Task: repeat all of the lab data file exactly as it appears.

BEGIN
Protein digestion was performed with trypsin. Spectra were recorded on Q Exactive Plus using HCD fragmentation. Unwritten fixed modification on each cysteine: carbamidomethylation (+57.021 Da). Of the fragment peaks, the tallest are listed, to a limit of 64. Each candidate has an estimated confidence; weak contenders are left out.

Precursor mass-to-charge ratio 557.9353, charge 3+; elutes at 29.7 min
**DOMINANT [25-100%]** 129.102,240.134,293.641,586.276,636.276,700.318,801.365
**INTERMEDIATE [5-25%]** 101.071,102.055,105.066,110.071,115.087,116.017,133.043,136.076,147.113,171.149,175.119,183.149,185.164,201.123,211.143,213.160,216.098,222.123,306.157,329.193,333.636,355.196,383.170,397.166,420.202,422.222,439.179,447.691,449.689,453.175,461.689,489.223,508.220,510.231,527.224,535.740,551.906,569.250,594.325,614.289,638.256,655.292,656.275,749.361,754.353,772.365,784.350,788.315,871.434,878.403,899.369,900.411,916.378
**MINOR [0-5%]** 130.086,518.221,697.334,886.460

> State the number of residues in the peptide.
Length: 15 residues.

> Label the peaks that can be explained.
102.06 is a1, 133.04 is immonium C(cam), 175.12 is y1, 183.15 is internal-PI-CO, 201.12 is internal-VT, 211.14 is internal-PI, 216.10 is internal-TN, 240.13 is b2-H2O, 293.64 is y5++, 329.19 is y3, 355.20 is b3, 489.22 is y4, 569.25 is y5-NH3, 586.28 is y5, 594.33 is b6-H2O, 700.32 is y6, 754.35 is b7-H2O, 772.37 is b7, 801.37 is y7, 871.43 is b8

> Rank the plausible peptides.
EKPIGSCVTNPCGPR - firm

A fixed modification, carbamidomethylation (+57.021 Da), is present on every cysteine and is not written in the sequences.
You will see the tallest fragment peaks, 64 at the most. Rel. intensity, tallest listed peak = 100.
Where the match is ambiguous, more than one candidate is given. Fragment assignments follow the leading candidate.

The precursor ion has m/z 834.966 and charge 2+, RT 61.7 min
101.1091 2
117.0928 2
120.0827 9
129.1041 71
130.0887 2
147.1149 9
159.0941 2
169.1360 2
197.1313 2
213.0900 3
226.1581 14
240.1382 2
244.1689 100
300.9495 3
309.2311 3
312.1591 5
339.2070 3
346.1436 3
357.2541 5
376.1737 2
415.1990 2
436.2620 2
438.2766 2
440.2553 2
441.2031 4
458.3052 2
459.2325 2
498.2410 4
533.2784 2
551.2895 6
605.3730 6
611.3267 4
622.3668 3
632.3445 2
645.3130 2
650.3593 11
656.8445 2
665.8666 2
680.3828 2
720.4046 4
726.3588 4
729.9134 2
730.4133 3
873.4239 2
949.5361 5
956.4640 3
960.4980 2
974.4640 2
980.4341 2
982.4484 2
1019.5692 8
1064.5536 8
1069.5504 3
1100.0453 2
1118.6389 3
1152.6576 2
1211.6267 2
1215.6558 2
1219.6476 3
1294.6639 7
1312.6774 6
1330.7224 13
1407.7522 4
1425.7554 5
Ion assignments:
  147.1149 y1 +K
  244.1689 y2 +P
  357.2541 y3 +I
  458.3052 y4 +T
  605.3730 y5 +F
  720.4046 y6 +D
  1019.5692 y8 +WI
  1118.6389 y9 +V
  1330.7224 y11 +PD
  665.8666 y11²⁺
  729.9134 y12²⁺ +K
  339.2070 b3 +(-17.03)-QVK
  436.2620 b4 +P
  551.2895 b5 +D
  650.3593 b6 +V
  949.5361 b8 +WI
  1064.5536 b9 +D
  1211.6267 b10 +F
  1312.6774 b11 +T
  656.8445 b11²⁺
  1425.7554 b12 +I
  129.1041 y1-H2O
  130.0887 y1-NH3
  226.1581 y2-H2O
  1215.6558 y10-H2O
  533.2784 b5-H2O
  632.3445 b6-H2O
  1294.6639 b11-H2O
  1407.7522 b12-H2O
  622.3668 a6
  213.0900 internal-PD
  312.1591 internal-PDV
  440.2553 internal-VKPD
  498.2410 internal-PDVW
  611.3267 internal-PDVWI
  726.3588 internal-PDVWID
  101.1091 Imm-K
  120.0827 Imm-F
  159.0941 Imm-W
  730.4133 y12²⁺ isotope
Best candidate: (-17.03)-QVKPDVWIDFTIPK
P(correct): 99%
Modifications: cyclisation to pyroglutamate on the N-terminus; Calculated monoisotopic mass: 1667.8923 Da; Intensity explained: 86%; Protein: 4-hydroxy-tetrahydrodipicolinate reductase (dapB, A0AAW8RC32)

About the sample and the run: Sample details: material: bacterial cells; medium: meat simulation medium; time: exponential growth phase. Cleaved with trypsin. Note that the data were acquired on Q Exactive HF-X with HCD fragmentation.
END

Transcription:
Protein digestion was performed with trypsin. Spectra were recorded on Q Exactive Plus using HCD fragmentation. Unwritten fixed modification on each cysteine: carbamidomethylation (+57.021 Da). Of the fragment peaks, the tallest are listed, to a limit of 64. Each candidate has an estimated confidence; weak contenders are left out.

Precursor mass-to-charge ratio 557.9353, charge 3+; elutes at 29.7 min
**DOMINANT [25-100%]** 129.102,240.134,293.641,586.276,636.276,700.318,801.365
**INTERMEDIATE [5-25%]** 101.071,102.055,105.066,110.071,115.087,116.017,133.043,136.076,147.113,171.149,175.119,183.149,185.164,201.123,211.143,213.160,216.098,222.123,306.157,329.193,333.636,355.196,383.170,397.166,420.202,422.222,439.179,447.691,449.689,453.175,461.689,489.223,508.220,510.231,527.224,535.740,551.906,569.250,594.325,614.289,638.256,655.292,656.275,749.361,754.353,772.365,784.350,788.315,871.434,878.403,899.369,900.411,916.378
**MINOR [0-5%]** 130.086,518.221,697.334,886.460

> State the number of residues in the peptide.
Length: 15 residues.

> Label the peaks that can be explained.
102.06 is a1, 133.04 is immonium C(cam), 175.12 is y1, 183.15 is internal-PI-CO, 201.12 is internal-VT, 211.14 is internal-PI, 216.10 is internal-TN, 240.13 is b2-H2O, 293.64 is y5++, 329.19 is y3, 355.20 is b3, 489.22 is y4, 569.25 is y5-NH3, 586.28 is y5, 594.33 is b6-H2O, 700.32 is y6, 754.35 is b7-H2O, 772.37 is b7, 801.37 is y7, 871.43 is b8

> Rank the plausible peptides.
EKPIGSCVTNPCGPR - firm

A fixed modification, carbamidomethylation (+57.021 Da), is present on every cysteine and is not written in the sequences.
You will see the tallest fragment peaks, 64 at the most. Rel. intensity, tallest listed peak = 100.
Where the match is ambiguous, more than one candidate is given. Fragment assignments follow the leading candidate.

The precursor ion has m/z 834.966 and charge 2+, RT 61.7 min
101.1091 2
117.0928 2
120.0827 9
129.1041 71
130.0887 2
147.1149 9
159.0941 2
169.1360 2
197.1313 2
213.0900 3
226.1581 14
240.1382 2
244.1689 100
300.9495 3
309.2311 3
312.1591 5
339.2070 3
346.1436 3
357.2541 5
376.1737 2
415.1990 2
436.2620 2
438.2766 2
440.2553 2
441.2031 4
458.3052 2
459.2325 2
498.2410 4
533.2784 2
551.2895 6
605.3730 6
611.3267 4
622.3668 3
632.3445 2
645.3130 2
650.3593 11
656.8445 2
665.8666 2
680.3828 2
720.4046 4
726.3588 4
729.9134 2
730.4133 3
873.4239 2
949.5361 5
956.4640 3
960.4980 2
974.4640 2
980.4341 2
982.4484 2
1019.5692 8
1064.5536 8
1069.5504 3
1100.0453 2
1118.6389 3
1152.6576 2
1211.6267 2
1215.6558 2
1219.6476 3
1294.6639 7
1312.6774 6
1330.7224 13
1407.7522 4
1425.7554 5
Ion assignments:
  147.1149 y1 +K
  244.1689 y2 +P
  357.2541 y3 +I
  458.3052 y4 +T
  605.3730 y5 +F
  720.4046 y6 +D
  1019.5692 y8 +WI
  1118.6389 y9 +V
  1330.7224 y11 +PD
  665.8666 y11²⁺
  729.9134 y12²⁺ +K
  339.2070 b3 +(-17.03)-QVK
  436.2620 b4 +P
  551.2895 b5 +D
  650.3593 b6 +V
  949.5361 b8 +WI
  1064.5536 b9 +D
  1211.6267 b10 +F
  1312.6774 b11 +T
  656.8445 b11²⁺
  1425.7554 b12 +I
  129.1041 y1-H2O
  130.0887 y1-NH3
  226.1581 y2-H2O
  1215.6558 y10-H2O
  533.2784 b5-H2O
  632.3445 b6-H2O
  1294.6639 b11-H2O
  1407.7522 b12-H2O
  622.3668 a6
  213.0900 internal-PD
  312.1591 internal-PDV
  440.2553 internal-VKPD
  498.2410 internal-PDVW
  611.3267 internal-PDVWI
  726.3588 internal-PDVWID
  101.1091 Imm-K
  120.0827 Imm-F
  159.0941 Imm-W
  730.4133 y12²⁺ isotope
Best candidate: (-17.03)-QVKPDVWIDFTIPK
P(correct): 99%
Modifications: cyclisation to pyroglutamate on the N-terminus; Calculated monoisotopic mass: 1667.8923 Da; Intensity explained: 86%; Protein: 4-hydroxy-tetrahydrodipicolinate reductase (dapB, A0AAW8RC32)

About the sample and the run: Sample details: material: bacterial cells; medium: meat simulation medium; time: exponential growth phase. Cleaved with trypsin. Note that the data were acquired on Q Exactive HF-X with HCD fragmentation.